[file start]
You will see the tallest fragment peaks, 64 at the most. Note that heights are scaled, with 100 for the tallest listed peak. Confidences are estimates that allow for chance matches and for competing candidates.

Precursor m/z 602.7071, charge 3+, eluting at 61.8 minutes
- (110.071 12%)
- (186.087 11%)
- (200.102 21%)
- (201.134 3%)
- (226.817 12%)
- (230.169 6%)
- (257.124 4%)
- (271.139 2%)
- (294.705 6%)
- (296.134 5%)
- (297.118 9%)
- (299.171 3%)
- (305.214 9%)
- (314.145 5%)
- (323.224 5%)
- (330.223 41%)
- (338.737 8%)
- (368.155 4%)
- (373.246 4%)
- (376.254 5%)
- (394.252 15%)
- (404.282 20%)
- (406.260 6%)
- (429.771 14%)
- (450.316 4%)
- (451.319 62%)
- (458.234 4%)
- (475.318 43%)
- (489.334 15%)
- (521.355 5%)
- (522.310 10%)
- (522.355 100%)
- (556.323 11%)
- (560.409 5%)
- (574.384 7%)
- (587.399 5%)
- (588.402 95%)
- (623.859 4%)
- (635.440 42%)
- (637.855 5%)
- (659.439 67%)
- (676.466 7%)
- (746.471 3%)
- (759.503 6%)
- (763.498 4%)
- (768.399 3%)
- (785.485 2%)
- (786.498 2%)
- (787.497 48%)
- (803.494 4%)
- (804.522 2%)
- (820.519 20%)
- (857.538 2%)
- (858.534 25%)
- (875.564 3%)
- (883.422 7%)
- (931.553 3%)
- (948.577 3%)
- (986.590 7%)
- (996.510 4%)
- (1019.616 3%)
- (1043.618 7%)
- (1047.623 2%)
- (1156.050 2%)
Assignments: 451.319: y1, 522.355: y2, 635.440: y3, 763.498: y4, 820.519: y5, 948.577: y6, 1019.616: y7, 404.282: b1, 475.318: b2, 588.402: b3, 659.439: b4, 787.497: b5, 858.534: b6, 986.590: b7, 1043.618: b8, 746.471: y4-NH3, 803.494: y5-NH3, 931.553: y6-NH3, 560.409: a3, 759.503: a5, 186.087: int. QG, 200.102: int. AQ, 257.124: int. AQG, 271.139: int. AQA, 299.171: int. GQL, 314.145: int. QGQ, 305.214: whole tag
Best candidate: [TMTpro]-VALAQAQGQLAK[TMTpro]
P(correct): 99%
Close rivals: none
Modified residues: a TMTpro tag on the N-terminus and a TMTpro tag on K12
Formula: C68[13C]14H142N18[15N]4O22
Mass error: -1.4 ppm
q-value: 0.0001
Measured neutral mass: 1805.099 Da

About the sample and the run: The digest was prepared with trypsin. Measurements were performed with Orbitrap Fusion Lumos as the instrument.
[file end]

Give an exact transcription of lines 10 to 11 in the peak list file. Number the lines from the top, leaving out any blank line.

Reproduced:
- (271.139 2%)
- (294.705 6%)